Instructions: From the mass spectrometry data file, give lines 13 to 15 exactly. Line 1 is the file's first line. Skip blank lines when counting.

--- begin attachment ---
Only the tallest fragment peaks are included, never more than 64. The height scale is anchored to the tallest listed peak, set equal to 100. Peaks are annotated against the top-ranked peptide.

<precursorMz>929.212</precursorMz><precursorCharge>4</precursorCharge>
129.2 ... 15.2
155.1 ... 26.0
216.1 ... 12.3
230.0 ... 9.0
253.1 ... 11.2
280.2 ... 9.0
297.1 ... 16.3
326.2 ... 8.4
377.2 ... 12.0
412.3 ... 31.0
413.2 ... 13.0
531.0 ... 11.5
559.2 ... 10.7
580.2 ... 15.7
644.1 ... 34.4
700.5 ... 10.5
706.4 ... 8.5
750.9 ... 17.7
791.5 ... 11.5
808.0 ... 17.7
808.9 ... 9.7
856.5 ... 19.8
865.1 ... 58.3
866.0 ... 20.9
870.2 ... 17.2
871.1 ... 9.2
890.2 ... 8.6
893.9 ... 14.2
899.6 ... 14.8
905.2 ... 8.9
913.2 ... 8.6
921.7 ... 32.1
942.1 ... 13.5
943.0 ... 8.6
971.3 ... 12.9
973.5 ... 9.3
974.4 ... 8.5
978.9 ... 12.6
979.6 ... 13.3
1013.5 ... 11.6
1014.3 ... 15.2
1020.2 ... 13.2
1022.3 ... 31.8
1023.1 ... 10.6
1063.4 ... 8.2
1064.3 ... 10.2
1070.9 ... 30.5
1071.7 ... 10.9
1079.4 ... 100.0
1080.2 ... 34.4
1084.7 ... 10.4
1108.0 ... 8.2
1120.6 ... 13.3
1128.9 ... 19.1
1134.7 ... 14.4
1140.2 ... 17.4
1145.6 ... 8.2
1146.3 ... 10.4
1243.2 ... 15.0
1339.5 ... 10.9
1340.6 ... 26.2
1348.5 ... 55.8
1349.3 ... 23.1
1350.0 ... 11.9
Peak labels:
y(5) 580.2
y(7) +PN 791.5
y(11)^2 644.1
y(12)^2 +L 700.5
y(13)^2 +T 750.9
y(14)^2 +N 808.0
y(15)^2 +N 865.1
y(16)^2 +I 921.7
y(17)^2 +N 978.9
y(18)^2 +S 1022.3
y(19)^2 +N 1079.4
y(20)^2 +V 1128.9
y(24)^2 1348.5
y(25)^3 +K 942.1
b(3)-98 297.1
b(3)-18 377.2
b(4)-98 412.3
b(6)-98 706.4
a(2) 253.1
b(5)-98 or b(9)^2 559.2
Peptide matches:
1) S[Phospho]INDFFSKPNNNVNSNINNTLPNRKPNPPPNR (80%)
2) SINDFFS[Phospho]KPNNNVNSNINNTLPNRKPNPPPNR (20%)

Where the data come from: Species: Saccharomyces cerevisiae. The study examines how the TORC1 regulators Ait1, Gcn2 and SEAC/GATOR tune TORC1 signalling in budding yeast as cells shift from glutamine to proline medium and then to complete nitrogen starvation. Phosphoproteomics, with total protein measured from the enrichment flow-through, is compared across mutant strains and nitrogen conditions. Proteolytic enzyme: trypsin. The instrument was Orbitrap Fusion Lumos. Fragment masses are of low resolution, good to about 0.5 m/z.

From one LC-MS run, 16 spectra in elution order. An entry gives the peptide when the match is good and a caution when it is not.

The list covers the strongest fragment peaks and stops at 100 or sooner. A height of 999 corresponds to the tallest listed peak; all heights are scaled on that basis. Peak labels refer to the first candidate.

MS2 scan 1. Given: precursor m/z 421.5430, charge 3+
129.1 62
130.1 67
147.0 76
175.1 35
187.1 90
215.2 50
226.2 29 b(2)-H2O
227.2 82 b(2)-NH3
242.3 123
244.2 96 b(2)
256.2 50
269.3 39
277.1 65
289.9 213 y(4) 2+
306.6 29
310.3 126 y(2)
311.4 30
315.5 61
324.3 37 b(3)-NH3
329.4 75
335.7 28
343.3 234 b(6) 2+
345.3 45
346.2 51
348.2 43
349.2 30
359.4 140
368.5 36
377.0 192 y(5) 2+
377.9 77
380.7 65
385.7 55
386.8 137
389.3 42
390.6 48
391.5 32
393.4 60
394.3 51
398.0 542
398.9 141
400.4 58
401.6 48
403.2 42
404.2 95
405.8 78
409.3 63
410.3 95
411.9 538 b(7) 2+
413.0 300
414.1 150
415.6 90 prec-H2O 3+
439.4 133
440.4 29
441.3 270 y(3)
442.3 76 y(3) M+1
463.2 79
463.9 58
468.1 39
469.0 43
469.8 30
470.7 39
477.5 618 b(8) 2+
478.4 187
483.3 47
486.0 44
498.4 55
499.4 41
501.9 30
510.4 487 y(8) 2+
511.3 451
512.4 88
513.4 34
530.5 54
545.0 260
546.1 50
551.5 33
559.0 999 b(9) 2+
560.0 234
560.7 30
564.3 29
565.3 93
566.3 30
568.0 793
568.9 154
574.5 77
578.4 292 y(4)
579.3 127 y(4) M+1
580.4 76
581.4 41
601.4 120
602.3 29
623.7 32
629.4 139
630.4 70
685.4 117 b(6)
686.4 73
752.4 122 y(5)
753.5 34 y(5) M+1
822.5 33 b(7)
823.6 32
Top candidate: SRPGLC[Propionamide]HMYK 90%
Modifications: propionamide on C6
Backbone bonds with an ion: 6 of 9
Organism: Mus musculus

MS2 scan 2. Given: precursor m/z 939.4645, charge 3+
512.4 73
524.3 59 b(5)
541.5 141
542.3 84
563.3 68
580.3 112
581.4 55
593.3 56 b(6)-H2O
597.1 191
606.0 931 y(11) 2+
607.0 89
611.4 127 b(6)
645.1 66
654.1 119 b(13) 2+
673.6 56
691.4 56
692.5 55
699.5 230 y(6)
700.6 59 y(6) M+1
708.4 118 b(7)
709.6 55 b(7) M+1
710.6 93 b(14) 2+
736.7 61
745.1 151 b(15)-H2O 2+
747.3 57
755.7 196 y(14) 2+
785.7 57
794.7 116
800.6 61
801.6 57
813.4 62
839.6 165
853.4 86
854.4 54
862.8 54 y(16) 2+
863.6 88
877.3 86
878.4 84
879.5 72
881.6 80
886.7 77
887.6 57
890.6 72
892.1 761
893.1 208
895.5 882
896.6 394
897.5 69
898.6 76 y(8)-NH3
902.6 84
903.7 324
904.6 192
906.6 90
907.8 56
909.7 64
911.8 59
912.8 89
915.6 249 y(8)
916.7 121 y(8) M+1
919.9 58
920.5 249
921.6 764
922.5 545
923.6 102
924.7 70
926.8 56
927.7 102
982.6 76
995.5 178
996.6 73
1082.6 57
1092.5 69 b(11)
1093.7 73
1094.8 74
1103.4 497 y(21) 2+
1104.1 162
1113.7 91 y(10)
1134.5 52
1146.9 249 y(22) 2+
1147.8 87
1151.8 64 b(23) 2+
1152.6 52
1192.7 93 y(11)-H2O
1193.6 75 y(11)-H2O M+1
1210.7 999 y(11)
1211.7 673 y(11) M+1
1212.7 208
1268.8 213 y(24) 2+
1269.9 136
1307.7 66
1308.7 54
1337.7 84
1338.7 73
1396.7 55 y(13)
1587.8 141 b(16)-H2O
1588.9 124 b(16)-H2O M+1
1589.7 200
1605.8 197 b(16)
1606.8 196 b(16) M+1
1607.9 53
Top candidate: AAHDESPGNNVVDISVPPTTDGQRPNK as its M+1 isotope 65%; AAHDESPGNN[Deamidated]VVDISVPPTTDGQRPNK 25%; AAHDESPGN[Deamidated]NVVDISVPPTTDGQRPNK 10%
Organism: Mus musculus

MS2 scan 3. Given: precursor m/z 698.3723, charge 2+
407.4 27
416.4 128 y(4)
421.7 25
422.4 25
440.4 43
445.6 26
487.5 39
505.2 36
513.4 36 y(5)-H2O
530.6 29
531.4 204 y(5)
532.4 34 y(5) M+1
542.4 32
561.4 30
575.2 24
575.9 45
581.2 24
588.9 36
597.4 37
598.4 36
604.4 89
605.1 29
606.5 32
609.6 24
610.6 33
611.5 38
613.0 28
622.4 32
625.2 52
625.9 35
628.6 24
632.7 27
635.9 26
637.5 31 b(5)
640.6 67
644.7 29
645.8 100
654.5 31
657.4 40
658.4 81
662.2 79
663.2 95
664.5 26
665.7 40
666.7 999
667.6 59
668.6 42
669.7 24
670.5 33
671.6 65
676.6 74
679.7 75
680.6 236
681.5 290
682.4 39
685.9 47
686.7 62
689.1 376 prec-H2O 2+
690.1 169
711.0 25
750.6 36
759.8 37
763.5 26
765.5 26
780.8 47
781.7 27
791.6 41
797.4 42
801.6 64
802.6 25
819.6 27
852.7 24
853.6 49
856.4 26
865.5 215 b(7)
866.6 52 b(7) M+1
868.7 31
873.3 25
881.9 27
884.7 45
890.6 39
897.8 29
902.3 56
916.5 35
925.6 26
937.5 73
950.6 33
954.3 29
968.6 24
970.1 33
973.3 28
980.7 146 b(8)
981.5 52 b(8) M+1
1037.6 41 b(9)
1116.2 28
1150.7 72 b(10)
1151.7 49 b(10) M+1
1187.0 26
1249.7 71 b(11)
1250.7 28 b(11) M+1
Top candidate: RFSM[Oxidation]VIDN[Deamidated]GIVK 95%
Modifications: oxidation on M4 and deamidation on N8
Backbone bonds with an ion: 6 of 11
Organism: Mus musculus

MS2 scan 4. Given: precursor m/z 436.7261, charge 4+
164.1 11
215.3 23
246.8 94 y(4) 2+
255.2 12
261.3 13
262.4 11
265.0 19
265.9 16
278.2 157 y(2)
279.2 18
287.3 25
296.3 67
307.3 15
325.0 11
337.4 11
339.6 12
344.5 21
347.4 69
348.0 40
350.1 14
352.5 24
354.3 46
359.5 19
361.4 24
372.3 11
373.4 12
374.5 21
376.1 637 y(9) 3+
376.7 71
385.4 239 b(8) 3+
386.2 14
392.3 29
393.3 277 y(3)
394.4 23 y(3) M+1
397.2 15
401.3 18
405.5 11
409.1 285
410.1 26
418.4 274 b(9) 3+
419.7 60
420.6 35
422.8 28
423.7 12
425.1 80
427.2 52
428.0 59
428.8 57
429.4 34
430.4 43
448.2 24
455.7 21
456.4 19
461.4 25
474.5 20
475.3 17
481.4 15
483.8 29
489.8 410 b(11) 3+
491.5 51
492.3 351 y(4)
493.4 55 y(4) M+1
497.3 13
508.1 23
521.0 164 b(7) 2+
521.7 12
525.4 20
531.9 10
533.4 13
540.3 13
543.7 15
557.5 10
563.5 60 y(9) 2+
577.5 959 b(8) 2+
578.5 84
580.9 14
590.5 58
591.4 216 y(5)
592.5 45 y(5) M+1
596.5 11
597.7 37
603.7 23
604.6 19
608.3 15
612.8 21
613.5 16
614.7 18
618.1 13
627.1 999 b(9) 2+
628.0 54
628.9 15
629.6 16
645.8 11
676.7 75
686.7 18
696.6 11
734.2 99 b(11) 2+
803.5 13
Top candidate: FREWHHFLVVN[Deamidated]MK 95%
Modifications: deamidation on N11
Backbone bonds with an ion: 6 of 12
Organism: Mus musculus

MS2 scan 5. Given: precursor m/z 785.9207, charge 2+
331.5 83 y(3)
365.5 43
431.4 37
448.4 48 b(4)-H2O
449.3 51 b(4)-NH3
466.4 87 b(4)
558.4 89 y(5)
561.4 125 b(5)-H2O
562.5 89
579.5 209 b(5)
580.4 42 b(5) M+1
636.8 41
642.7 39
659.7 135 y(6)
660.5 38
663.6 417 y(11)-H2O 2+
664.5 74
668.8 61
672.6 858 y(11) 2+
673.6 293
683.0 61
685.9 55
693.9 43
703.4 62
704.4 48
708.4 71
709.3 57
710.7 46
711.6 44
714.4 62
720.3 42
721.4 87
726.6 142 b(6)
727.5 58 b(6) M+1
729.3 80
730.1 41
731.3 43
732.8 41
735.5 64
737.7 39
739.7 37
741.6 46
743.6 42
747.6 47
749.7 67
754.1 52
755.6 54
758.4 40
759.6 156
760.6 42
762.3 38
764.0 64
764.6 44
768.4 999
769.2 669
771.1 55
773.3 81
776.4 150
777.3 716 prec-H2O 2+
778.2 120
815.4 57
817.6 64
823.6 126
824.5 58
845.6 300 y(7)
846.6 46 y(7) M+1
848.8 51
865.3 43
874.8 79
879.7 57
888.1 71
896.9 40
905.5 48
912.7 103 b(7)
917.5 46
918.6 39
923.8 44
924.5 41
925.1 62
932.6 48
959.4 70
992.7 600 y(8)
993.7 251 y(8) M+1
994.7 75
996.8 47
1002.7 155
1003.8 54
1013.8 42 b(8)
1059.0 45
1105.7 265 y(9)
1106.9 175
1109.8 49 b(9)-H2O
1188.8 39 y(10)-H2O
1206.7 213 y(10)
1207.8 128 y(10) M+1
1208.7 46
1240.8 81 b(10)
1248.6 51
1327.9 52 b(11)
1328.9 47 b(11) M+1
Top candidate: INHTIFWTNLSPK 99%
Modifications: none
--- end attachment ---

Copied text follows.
413.2 ... 13.0
531.0 ... 11.5
559.2 ... 10.7